PHILADELPHIA—EpimAb Therapeutics reeled in a $74 million series B to build out its bispecifics pipeline and advance its lead program, an antibody that targets EGFR and cMET on track to enter phase 2 in 2020.
The Shanghai-based company drew the funding from SDIC Fund, Sherpa Healthcare Partners and SCVC, as well as from its series A backers 3E Bioventure Capital, Decheng Capital, Oriza Seed Capital and the Trend Investment Group.
EpimAb’s pipeline is based on its Fabs-in-Tandem Immunoglobin technology, or Fit-IG for short. “An antibody is a Y-shape, where the two handles of the ‘Y’ are the fabs,” Stephan Lensky, the company’s chief operating officer and chief business officer, told FierceBiotech. Using its Fit-IG platform, EpimAb essentially sticks two more fabs—or antigen-binding fragments—onto the arms of the “Y” to make a bispecific antibody.
"It sounds simple,” Lensky said. But messing with sensitive antibody structures can cause problems, such as mispairing, where the chains of proteins that make up the antibody come together incorrectly and make them unable to bind their targets. EpimAb’s technology builds bispecifics in a way that the only pairing that can happen is correct, Lensky said.
“In terms of how we avoid others’ pitfalls, you shouldn’t ask what’s special about this format that others don’t have,” he said. “It’s actually what it does not have that others have that sets it apart.”
Other bispecific antibodies face problems like domain steric hindrance, meaning the arms of the “Y” are too close to properly bind to its targets, or instability, thanks to a mutated Fc region, the stem of the “Y.” They may use peptide linkers to hold the bispecific’s parts together, but that can result in the body making antibodies against the treatment—“which is what you don’t want,” Lensky said.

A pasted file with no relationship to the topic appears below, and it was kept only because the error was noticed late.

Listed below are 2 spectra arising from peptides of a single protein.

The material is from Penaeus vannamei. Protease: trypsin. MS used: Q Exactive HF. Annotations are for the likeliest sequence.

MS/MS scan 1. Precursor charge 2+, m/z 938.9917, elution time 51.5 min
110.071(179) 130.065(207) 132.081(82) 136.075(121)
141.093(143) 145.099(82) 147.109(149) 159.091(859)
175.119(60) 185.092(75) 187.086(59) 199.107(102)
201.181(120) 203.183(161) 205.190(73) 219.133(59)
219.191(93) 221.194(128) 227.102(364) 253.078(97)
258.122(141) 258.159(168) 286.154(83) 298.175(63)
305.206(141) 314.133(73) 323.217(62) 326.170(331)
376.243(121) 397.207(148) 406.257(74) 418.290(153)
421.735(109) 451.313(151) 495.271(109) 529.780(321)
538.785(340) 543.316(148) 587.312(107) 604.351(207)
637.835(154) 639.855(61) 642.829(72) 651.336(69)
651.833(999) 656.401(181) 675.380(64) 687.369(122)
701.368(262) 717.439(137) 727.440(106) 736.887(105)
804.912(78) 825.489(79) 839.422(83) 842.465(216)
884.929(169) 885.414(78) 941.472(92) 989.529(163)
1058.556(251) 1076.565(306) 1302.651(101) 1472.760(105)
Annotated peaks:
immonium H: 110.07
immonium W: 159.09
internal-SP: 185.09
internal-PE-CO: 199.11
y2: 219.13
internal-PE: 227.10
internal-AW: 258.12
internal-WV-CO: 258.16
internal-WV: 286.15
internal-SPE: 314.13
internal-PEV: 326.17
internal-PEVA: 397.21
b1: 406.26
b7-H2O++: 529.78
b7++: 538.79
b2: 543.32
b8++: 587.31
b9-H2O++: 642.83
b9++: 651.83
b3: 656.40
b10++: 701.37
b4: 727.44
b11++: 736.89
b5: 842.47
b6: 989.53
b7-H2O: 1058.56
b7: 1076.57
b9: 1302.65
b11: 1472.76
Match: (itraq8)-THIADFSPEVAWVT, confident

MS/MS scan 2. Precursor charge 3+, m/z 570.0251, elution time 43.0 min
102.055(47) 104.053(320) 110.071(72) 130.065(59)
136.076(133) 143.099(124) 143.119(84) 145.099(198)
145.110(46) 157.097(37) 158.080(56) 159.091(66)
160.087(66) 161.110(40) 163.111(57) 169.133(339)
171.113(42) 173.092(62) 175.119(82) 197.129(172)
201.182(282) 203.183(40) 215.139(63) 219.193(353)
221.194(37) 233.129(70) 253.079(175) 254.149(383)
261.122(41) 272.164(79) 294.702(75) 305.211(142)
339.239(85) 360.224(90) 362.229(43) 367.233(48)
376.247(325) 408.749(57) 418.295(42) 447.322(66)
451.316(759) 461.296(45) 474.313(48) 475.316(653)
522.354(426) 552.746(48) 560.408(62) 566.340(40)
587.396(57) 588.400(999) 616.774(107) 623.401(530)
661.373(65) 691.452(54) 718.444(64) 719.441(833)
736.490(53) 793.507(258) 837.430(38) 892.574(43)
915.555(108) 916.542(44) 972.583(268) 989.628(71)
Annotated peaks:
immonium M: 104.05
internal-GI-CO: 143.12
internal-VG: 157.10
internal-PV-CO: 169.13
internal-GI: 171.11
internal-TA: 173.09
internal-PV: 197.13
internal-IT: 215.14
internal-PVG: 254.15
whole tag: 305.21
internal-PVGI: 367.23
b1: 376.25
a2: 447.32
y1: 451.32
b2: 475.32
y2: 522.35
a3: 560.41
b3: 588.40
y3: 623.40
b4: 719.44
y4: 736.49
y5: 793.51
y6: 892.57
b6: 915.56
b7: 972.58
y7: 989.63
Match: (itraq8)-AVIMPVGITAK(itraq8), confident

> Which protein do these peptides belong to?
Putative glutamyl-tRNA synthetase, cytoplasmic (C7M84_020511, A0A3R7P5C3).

EpimAb reckons it’s the only bispecific player that’s put together a format that has no mutations, no linkers, no non-antibody ingredients and uses the full Fc region.
EMB-101, the EGFR- and cMET-targeting antibody, was first in the clinic, but EpimAb plans to follow it with a couple more in 2020. The company’s focus is cancer, though the platform could be used in immunology or hematology—after all, Hemlibra, the hemophilia treatment, was the second bispecific antibody to reach the market, Lensky said.
“We have many more in discovery against different targets. Number two will be a dual checkpoint inhibitor, but we’re not disclosing the target yet,” Lensky said.
The company could also expand its pipeline by licensing its platform to partners. It’s already working with Cambridge, U.K.-based Kymab as well as with China’s Innovent and Teruisi. Kymab and Innovent are both working in oncology, but they could also deploy the tech in other areas.
“Definitely, there are certain areas we will not look into because we are far too small to go into all kinds of different indications,” Lensky said.